GARLAND'S NEW SKELETON SHUTTER
E.F. Garland, Lynn Massachusetts 1884 - 1889
Looking more like a Schwinn bicycle part from the 1950's, Garland's New Skeleton Shutter was built with a heavy cast frame, a spring mechanism and two sliding felt cloth blades reinforced by a wire and metal frame. The shutter was designed to be mounted externally to the front of the lens shade, and by all appearances looked cumbersome to operate. Adding to its weight and measuring about 7" x 7-1/4", it's not a small contrivance by any means.
The paper label affixed states "Regular sizes 3 and 4 Inch openings, Price: $6.00" along with Garland's name and address. The shutter was marketed through both Scovill Manufacturing Company and George Murphy in 1884. The engraving featured in Scovill's The Photographic Times and American Photographer, February, 1884 and also in George Murphy's 1884 advertisement depicting a square-shaped casing such as that found on the Low and Packard Shutters, differs from the example shown here. The shutter as depicted in the advertisement below from the Illustrated Catalogue of the Celebrated Voigtlander & Son's Portrait Lenses and Euryscopes, April, 1887, is the same as seen in the Illustrated Catalogue and Price List of A.B. Paine & Company, No. 4, 1889. This suggests that the example shown here was mid-to-late production.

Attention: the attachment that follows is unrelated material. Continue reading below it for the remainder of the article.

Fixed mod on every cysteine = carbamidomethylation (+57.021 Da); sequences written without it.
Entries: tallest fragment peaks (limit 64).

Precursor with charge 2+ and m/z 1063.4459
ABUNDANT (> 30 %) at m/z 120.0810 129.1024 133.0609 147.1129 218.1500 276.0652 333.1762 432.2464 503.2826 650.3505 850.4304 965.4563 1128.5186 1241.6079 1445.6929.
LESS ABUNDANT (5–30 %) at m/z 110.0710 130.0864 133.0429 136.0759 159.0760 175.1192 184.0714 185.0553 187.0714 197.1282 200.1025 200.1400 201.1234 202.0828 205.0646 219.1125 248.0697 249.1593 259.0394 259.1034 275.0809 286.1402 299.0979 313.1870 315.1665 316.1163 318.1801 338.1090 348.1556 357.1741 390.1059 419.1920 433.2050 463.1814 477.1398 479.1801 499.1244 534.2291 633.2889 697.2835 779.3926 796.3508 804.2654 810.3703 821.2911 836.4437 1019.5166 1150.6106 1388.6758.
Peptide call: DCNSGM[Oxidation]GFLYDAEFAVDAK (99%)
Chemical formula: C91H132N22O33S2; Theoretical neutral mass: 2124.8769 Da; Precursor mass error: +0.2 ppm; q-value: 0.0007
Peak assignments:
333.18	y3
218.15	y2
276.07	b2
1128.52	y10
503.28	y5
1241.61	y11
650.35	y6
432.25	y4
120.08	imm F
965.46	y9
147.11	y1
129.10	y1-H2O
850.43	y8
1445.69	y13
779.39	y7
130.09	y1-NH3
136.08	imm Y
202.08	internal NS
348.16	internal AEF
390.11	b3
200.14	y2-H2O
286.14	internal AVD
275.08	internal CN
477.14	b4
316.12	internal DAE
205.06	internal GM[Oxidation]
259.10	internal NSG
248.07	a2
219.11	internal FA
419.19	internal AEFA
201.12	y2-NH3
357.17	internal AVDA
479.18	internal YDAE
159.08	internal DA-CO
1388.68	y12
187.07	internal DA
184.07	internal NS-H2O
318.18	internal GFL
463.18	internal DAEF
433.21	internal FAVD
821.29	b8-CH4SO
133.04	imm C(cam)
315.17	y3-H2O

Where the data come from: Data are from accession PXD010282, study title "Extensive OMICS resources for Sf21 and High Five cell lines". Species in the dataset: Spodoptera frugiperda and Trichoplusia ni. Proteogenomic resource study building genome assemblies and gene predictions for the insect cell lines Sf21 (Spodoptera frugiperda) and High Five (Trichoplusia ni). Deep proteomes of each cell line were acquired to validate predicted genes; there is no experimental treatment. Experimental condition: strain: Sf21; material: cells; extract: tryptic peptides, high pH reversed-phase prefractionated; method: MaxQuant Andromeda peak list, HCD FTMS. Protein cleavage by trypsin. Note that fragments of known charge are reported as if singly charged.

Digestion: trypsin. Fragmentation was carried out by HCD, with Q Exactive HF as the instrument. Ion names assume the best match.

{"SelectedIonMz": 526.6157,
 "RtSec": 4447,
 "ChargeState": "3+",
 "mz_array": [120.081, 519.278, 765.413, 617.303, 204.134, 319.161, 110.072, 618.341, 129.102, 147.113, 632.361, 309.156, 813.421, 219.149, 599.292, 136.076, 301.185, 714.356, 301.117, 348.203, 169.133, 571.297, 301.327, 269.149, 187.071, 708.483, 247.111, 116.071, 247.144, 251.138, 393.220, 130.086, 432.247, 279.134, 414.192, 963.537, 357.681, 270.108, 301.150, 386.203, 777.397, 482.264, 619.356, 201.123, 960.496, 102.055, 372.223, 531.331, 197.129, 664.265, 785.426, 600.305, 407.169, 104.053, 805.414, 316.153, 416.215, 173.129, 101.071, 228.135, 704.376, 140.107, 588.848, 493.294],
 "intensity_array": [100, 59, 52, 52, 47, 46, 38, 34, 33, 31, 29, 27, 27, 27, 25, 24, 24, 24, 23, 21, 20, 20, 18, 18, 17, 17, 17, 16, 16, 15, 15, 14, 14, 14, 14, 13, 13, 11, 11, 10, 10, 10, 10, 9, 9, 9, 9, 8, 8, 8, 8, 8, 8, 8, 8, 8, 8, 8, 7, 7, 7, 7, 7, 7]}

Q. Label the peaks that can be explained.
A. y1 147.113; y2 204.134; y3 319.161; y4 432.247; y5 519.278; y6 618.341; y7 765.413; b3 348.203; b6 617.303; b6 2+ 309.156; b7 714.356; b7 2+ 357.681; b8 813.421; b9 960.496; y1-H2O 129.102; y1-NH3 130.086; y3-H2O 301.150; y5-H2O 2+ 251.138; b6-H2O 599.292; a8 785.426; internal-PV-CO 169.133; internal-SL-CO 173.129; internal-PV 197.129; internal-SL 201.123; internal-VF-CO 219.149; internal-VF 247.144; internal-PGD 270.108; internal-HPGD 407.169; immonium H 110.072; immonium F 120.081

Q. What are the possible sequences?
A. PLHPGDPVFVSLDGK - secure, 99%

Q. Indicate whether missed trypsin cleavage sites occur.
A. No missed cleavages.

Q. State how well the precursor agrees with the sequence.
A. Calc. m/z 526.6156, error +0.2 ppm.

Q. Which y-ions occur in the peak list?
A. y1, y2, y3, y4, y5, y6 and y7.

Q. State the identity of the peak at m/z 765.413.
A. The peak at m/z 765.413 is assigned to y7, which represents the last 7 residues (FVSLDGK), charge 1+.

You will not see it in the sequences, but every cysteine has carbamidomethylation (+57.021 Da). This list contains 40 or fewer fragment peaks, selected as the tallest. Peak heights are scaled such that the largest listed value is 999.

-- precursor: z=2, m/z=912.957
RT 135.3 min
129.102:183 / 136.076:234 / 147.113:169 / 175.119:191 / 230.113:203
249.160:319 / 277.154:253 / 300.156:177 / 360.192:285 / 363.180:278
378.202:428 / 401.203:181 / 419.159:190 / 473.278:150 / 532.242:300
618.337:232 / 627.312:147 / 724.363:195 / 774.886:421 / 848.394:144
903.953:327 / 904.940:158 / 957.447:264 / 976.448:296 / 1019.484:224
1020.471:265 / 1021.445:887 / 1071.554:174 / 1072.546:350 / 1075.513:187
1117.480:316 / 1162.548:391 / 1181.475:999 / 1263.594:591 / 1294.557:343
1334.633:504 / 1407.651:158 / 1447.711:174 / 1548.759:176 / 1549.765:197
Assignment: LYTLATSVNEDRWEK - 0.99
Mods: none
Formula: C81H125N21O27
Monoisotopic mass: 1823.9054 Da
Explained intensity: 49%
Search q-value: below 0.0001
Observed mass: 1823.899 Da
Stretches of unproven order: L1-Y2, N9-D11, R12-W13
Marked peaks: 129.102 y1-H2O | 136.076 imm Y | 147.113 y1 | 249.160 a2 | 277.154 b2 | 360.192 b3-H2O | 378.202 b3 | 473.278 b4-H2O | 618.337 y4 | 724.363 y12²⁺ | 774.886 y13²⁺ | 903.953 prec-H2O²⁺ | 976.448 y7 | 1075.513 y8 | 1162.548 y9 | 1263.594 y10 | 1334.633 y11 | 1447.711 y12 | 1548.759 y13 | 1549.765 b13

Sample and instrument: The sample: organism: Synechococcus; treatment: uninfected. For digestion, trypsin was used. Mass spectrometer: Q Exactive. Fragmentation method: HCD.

Almost never seen today, the Garland can be considered rare.